By now my full-naval-issue Stoke Newington Dad beard was starting to annoy me – more of the Guinness was ending up caught in the bristles around my mouth and I vowed to shave soon. My mate then told me about the lovely suburban house he and his family would soon be moving to and I silently mourned the upcoming loss of yet another drinking partner. We supped up sadly and jumped on a southbound 141.

Categories
Irish country diary Mystic stuff Nature Walking

Cheese sandwiches in the fairy fields

Coast1  A walk down to the
fairy fields at the end of the Cahermacrusheen boreen where we have a grand
picnic of cheese sandwiches and Tayto crisps and a flask of tea. The sea is
still and the Aran Isles look very close. Most of the land around North Doolin is
parched and the grass dry and brownish as if this was August rather than early
April. But here, on the way to the rocks at the edge of the Burren, the turf is
thick and wet like black gold and little patches of intense green burst out
from beneath the stones.

The kids do a cow
attracting dance that achieves its objective, expect these are bullocks not
cows. On the way back we see a thorn tree decorated with ribbons, materials,
toys, holy water and candles. Next to this is the dry stone wall part of which is
made up of massive horizontal stones, which I have a feeling had once been the lost
Cahermacrusheen dolmen.

Categories
Irish country diary

Forgotten Small Towns of the Midlands

Driving across Ireland from Dublin to Co. Clare at high speed yesterday I thought, as we flashed by yet another turn-off to a small town, how the Irish driving experience has changed for the worse. No longer is it a slowish procession through interesting main streets with bars, hardware shops and town halls. No longer does one get stuck behind a tractor and start looking at the landscape and buildings and hedgerow flowers.  Where once a driver would talk about the changing scenery and the stories of his journey, now people boast how quickly they did the drive. In some ways it’s a manifestation of our need for instant gratification, wanting to get to a destination as quickly as possible. The midlands then become just an annoying interlude from Tourist Zone A to Tourist Zone B.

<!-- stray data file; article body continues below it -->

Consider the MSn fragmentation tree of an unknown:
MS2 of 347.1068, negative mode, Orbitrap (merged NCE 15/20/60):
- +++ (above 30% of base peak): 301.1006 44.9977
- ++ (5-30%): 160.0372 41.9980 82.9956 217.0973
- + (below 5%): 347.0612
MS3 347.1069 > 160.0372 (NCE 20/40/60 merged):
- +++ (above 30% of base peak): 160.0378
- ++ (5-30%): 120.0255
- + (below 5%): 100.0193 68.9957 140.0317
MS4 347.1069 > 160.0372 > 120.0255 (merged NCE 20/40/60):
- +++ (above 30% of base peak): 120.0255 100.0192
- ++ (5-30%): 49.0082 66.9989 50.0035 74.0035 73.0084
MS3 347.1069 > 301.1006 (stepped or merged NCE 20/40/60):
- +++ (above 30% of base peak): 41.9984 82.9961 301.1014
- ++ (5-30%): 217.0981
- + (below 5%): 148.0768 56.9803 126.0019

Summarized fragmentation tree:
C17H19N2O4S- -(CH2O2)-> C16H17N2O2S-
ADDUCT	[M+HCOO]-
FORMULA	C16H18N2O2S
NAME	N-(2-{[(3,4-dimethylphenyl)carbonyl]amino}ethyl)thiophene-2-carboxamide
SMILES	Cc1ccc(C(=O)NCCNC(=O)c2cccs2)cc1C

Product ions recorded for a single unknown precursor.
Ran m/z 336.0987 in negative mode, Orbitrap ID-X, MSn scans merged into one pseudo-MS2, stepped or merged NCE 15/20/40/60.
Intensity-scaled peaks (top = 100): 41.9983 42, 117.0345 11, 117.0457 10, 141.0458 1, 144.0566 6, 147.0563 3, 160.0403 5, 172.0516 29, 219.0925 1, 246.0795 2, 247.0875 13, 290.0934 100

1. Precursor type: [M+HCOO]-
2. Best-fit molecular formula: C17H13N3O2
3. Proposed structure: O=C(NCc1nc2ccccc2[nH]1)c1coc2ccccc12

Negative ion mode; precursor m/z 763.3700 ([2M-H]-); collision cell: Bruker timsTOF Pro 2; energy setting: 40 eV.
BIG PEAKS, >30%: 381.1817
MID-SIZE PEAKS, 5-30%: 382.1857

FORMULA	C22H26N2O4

Eventually we turned off at Loughrea and sat and ate cheese and ham sandwiches in an old churchyard while the kids played and suddenly I knew where I was once more. Then we continued on to Croughwell on the old road and time stopped speeding past so quickly. I lost the temptation to be permanently overtaking and we became part of a lovely slow convoy behind a lorry, pootling along at a more authentic 50 miles an hour.

Categories
1 Mile from Home Blackstock Road History In search of lost timepieces (And other stories) Lost stuff

The View Down To Highbury Vale/St John’s Church

My late neighbour, Edna Crome, seemed to know more about Highbury then anyone I know. She was always telling me stories about some aspect of local history, often relating to architecture, football and schools. One afternoon, as we chatted over the garden fence, she started to tell me about St John's Church. I didn't know anything about this and she explained that it was demolished int he early 80s and a block of flats was put up, on the western side of Highbury Park. (Like many old talkative people Edna had never had her stories put down on tape future generations. All I have the memories of the countless conversations, usually conducted over the garden fence or out in the street when we bumped into one another.)

Oldtree  This spot is is one of my favourite parts of Highbury. When my daughter stared school at the top of the hill I'd sit on the bench at the junction of Highbury Park and Northolme Road and look down into the vale and beyond, marveling at the semi-rural template that lay beneath the concreted scene.


I haven't managed to find any photos or illustrations of the old church. In some ways it doesn't matter so much that the church is no longer there. If I concentrate I can see it just as plainly as it was there in front of me. It's the same with other parts of the village. I sit on the viewing bench and imagine the scene without the buildings, imagine looking down over pastures and meadows with the new river winding its way through the landscape from Hornsey over towards Stoke Newington. And there, to the left of the scene, snaking down from the Crouch Hill heights to the west, is the Hackney Brook.


There is still a C of E primary School named after St John's. Going back further there had been at college of St John's around Aubert Park (it was demolished in the mid 40s and a block of flats put in its place) in this area (there still exist some old illustrations of this http://www.antiquemapsandprints.com/p-3679.jpg). Arsenal FC bought part of the college grounds to build their original stadium before the First World War. Going back to the mediaeval era Highbury had been given to the Priory of St John of Jerusalem, also known as the Knights Hospitallers in England. by the landowner Alica de Barrow in 1271.  They controlled the area until disbanded by Henry VIII in the 16th century. The thread still survives in the name of the school.